The CJEU in its judgment from 13 December reaffirmed that EU legislature left Member States with the responsibility of deciding the nature and specific conditions of the remedies available to visa applicants. At the same time though, it held that national procedural autonomy is subject to the principles of “equivalence” and “effectiveness” necessary to ensure judicial protection of an individual’s rights under EU law.
Firstly, the principle of equivalence requires “that all the rules applicable to actions apply without distinction to actions alleging infringement of EU law.” As regards the principle of effectiveness, a national procedural rule, “must not be such as to render impossible in practice or excessively difficult the exercise of rights conferred by the EU legal order.”
The case at hand concerned a Moroccan national who submitted an application for a Schengen visa to the Consul of the Republic of Poland in Rabat in order to visit his wife and son who are Polish nationals. However, the application and the subsequent request for review were rejected on the ground of a lack of certainty as to Mr El Hassani’s intention to leave Poland before the visa expired.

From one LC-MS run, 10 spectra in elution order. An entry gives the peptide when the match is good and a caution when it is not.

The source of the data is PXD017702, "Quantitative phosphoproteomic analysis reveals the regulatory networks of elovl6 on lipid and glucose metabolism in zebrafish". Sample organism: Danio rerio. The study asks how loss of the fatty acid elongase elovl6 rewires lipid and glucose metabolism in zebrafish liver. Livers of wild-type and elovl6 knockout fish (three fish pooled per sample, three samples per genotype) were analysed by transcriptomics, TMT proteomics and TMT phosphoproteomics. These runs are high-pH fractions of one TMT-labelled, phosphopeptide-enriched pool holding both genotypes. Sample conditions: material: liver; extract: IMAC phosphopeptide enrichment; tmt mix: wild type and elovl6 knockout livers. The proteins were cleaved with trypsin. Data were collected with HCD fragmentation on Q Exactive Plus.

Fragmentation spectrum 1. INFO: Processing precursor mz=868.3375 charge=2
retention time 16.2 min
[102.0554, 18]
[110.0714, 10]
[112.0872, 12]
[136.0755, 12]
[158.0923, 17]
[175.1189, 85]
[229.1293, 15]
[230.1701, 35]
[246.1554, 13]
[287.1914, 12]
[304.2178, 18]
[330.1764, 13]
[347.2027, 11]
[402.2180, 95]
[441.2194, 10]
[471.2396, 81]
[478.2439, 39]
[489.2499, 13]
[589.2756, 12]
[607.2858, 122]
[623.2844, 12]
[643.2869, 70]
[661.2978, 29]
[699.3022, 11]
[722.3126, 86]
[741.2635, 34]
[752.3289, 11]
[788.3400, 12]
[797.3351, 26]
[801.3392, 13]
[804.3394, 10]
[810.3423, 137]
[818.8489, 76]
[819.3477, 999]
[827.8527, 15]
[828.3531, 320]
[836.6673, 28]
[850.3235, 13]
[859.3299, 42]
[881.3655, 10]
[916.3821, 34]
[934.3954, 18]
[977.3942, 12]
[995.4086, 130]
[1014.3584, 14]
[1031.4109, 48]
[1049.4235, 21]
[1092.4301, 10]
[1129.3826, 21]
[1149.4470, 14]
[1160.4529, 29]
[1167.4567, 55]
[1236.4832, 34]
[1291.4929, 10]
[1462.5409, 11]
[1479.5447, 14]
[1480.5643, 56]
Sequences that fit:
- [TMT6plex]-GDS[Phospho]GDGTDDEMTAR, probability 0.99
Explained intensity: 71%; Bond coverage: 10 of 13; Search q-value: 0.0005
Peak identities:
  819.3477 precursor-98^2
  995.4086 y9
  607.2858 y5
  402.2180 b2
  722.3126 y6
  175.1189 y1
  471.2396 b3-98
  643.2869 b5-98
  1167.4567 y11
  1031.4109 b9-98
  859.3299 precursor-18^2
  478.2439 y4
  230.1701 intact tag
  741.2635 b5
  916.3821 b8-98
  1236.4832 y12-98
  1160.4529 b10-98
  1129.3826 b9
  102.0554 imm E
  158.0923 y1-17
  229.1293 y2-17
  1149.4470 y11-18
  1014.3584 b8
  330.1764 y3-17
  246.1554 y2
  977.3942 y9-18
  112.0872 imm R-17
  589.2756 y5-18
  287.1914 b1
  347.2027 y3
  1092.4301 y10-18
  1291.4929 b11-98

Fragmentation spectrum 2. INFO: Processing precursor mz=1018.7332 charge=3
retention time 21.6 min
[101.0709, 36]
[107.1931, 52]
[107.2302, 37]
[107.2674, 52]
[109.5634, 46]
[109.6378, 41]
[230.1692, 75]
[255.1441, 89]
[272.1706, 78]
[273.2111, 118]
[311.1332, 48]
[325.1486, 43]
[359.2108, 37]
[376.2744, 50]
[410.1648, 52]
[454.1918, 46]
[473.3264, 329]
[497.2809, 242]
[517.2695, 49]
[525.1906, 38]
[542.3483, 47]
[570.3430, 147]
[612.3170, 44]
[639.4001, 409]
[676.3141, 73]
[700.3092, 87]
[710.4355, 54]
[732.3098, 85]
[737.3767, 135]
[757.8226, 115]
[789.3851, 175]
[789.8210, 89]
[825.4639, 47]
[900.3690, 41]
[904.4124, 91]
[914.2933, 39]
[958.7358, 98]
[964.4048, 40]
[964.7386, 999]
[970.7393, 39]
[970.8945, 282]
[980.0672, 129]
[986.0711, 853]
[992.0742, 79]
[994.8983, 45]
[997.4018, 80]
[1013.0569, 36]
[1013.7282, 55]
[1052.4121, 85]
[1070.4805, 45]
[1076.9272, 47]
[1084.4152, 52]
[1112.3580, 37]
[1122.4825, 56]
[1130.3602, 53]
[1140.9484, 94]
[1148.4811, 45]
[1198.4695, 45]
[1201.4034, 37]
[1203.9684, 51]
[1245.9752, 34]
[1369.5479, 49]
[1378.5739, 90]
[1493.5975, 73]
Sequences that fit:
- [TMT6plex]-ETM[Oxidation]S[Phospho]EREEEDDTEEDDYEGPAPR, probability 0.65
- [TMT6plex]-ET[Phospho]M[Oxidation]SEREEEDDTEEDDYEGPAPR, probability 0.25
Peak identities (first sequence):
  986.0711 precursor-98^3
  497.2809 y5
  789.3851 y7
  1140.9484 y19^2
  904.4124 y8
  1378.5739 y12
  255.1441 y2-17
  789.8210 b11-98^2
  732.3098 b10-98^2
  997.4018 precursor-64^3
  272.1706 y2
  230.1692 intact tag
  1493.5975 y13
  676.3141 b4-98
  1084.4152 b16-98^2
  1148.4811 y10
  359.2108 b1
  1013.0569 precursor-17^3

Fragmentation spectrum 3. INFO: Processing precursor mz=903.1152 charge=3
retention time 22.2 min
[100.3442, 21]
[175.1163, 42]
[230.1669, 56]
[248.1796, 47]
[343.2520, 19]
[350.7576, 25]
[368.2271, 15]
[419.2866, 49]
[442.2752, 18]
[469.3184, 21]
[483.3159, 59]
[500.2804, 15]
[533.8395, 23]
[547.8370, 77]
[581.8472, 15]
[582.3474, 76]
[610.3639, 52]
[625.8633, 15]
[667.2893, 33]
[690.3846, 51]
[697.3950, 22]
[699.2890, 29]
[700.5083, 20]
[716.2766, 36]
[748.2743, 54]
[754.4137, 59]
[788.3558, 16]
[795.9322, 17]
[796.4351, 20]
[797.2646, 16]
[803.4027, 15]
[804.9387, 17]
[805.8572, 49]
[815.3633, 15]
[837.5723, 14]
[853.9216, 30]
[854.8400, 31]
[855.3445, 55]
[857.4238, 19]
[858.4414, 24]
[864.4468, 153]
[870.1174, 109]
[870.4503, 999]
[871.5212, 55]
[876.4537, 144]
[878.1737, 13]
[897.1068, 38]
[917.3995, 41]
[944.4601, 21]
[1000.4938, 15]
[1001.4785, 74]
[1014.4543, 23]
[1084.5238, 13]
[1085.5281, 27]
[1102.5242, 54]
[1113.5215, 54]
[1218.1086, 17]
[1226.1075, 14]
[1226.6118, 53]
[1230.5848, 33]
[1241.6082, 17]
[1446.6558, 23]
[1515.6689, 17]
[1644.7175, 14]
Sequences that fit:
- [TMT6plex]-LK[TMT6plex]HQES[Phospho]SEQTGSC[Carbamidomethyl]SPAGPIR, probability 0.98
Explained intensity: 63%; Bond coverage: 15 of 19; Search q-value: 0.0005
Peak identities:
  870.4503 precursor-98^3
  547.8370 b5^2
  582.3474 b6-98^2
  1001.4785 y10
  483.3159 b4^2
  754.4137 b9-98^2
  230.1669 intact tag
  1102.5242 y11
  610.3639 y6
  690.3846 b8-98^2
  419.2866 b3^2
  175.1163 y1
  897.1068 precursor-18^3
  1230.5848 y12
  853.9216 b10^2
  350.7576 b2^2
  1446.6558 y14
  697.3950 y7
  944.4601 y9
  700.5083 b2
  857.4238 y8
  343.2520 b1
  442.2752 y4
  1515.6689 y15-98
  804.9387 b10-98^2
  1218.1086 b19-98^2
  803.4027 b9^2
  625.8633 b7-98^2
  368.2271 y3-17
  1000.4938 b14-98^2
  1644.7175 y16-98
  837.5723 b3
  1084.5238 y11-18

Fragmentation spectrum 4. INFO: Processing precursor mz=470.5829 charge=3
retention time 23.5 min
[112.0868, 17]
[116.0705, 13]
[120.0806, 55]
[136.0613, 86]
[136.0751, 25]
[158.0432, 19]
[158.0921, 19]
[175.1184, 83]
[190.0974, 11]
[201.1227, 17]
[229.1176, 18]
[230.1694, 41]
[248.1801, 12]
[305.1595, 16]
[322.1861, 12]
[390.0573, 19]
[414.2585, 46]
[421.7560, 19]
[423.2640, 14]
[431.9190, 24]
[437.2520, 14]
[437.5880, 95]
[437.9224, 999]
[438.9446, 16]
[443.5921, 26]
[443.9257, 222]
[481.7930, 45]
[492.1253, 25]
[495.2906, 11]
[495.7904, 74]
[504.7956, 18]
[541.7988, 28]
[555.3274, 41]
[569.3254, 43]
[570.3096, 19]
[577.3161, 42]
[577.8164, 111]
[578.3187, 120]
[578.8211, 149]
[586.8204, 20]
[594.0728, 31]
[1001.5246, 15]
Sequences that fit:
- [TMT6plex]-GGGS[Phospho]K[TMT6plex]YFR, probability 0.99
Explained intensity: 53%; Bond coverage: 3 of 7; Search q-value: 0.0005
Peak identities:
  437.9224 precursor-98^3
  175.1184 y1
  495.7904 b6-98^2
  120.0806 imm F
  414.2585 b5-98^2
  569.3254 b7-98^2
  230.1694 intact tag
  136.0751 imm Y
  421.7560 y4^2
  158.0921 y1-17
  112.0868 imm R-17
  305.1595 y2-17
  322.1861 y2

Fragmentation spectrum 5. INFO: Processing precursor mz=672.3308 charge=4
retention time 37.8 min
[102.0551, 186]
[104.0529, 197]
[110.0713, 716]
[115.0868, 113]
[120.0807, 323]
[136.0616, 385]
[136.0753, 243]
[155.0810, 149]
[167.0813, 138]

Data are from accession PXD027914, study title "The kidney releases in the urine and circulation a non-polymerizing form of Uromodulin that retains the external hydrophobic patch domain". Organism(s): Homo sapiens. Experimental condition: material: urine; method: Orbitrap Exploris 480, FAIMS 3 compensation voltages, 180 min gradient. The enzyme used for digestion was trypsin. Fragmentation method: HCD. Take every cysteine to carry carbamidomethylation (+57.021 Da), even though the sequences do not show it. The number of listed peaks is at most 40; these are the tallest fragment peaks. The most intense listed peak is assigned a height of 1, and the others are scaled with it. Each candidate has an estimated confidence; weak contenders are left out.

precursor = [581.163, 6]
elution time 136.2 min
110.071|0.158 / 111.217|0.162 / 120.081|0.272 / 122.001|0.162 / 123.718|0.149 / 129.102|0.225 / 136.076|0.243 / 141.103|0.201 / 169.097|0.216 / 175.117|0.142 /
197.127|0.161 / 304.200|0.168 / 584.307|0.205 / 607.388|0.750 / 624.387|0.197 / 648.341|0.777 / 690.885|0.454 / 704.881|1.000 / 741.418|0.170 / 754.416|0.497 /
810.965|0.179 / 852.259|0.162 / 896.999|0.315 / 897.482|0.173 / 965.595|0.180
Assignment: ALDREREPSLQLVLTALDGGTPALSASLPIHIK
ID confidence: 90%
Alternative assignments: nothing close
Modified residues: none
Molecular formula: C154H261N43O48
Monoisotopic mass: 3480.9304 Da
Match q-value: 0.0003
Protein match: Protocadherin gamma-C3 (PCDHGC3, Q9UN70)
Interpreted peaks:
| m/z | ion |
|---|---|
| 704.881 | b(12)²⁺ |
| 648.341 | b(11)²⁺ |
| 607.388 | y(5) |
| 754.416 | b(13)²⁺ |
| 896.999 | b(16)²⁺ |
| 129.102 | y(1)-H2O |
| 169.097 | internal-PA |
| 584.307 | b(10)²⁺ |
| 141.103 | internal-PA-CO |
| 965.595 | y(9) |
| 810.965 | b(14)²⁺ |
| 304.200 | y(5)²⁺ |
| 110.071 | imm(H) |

According to Article 32(3) of the Visa Code, applicants who have been refused a visa have the right to an ‘appeal’ against that judgment, which must be introduced against the Member State that has taken the final decision on the application “in accordance with the national law of that Member State.”
Moreover, the Court reaffirmed that Article 47 of the Charter of Fundamental Rights of the European Union, provides that everyone is entitled to a hearing by an independent and impartial tribunal. This right also assumes “that a decision of an administrative authority that does not itself satisfy the conditions of independence and impartiality must be subject to subsequent control by a judicial body.” It follows therefore that Article 47 CFR EU requires the Member States to guarantee, at a certain stage of the proceedings, the possibility to bring the case concerning a final decision refusing a visa before a court.
On these grounds, the Court concluded that Article 32(3) of the Visa Code, read in the light of Article 47 of the Charter, must be interpreted as meaning that “it requires Member States to provide for an appeal procedure against decisions refusing visas, the procedural rules for which are a matter for the legal order of each Member State in accordance with the principles of equivalence and effectiveness. Those proceedings must, at a certain stage of the proceedings, guarantee a judicial appeal.”